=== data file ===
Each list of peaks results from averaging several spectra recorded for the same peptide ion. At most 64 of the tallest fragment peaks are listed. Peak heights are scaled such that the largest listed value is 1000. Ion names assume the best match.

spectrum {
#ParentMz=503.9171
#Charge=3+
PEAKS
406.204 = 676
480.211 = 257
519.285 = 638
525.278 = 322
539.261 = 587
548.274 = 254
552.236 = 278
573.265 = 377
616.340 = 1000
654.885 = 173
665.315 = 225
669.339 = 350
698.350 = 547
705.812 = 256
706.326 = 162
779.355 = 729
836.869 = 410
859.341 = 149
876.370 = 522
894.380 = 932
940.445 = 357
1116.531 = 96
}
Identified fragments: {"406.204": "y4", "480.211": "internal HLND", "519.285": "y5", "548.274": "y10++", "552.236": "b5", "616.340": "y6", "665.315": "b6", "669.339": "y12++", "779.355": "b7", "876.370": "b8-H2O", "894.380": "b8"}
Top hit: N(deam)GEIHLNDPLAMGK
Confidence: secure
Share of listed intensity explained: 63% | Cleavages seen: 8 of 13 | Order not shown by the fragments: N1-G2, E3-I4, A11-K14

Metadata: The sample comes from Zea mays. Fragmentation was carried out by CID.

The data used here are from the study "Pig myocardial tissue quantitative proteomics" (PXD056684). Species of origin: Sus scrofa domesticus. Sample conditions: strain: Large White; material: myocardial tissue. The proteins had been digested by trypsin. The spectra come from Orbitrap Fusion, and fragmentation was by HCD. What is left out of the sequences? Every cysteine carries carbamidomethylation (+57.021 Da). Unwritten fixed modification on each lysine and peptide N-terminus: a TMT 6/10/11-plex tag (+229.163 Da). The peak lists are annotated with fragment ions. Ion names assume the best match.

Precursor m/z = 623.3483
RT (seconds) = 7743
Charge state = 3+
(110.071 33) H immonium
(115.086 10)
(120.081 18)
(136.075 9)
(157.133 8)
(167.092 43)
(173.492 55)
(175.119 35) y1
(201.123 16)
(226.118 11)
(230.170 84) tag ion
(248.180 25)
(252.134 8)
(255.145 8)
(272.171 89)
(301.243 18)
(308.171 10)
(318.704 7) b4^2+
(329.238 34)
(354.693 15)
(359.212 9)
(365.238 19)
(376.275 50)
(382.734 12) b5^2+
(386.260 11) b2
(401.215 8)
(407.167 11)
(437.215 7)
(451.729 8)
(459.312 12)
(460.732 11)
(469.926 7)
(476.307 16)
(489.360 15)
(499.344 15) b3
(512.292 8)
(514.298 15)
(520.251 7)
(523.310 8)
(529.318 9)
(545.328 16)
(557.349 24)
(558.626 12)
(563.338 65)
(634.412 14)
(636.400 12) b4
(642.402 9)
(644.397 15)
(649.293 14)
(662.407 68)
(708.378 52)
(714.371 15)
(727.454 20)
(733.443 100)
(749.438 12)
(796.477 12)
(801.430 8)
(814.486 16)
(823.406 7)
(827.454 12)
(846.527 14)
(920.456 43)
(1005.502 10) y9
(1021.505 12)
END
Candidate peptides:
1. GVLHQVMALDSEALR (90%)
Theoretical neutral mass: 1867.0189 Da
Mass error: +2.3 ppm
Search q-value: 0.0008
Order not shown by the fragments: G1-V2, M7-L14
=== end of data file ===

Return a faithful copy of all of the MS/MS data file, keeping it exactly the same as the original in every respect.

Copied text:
Each list of peaks results from averaging several spectra recorded for the same peptide ion. At most 64 of the tallest fragment peaks are listed. Peak heights are scaled such that the largest listed value is 1000. Ion names assume the best match.

spectrum {
#ParentMz=503.9171
#Charge=3+
PEAKS
406.204 = 676
480.211 = 257
519.285 = 638
525.278 = 322
539.261 = 587
548.274 = 254
552.236 = 278
573.265 = 377
616.340 = 1000
654.885 = 173
665.315 = 225
669.339 = 350
698.350 = 547
705.812 = 256
706.326 = 162
779.355 = 729
836.869 = 410
859.341 = 149
876.370 = 522
894.380 = 932
940.445 = 357
1116.531 = 96
}
Identified fragments: {"406.204": "y4", "480.211": "internal HLND", "519.285": "y5", "548.274": "y10++", "552.236": "b5", "616.340": "y6", "665.315": "b6", "669.339": "y12++", "779.355": "b7", "876.370": "b8-H2O", "894.380": "b8"}
Top hit: N(deam)GEIHLNDPLAMGK
Confidence: secure
Share of listed intensity explained: 63% | Cleavages seen: 8 of 13 | Order not shown by the fragments: N1-G2, E3-I4, A11-K14

Metadata: The sample comes from Zea mays. Fragmentation was carried out by CID.

The data used here are from the study "Pig myocardial tissue quantitative proteomics" (PXD056684). Species of origin: Sus scrofa domesticus. Sample conditions: strain: Large White; material: myocardial tissue. The proteins had been digested by trypsin. The spectra come from Orbitrap Fusion, and fragmentation was by HCD. What is left out of the sequences? Every cysteine carries carbamidomethylation (+57.021 Da). Unwritten fixed modification on each lysine and peptide N-terminus: a TMT 6/10/11-plex tag (+229.163 Da). The peak lists are annotated with fragment ions. Ion names assume the best match.

Precursor m/z = 623.3483
RT (seconds) = 7743
Charge state = 3+
(110.071 33) H immonium
(115.086 10)
(120.081 18)
(136.075 9)
(157.133 8)
(167.092 43)
(173.492 55)
(175.119 35) y1
(201.123 16)
(226.118 11)
(230.170 84) tag ion
(248.180 25)
(252.134 8)
(255.145 8)
(272.171 89)
(301.243 18)
(308.171 10)
(318.704 7) b4^2+
(329.238 34)
(354.693 15)
(359.212 9)
(365.238 19)
(376.275 50)
(382.734 12) b5^2+
(386.260 11) b2
(401.215 8)
(407.167 11)
(437.215 7)
(451.729 8)
(459.312 12)
(460.732 11)
(469.926 7)
(476.307 16)
(489.360 15)
(499.344 15) b3
(512.292 8)
(514.298 15)
(520.251 7)
(523.310 8)
(529.318 9)
(545.328 16)
(557.349 24)
(558.626 12)
(563.338 65)
(634.412 14)
(636.400 12) b4
(642.402 9)
(644.397 15)
(649.293 14)
(662.407 68)
(708.378 52)
(714.371 15)
(727.454 20)
(733.443 100)
(749.438 12)
(796.477 12)
(801.430 8)
(814.486 16)
(823.406 7)
(827.454 12)
(846.527 14)
(920.456 43)
(1005.502 10) y9
(1021.505 12)
END
Candidate peptides:
1. GVLHQVMALDSEALR (90%)
Theoretical neutral mass: 1867.0189 Da
Mass error: +2.3 ppm
Search q-value: 0.0008
Order not shown by the fragments: G1-V2, M7-L14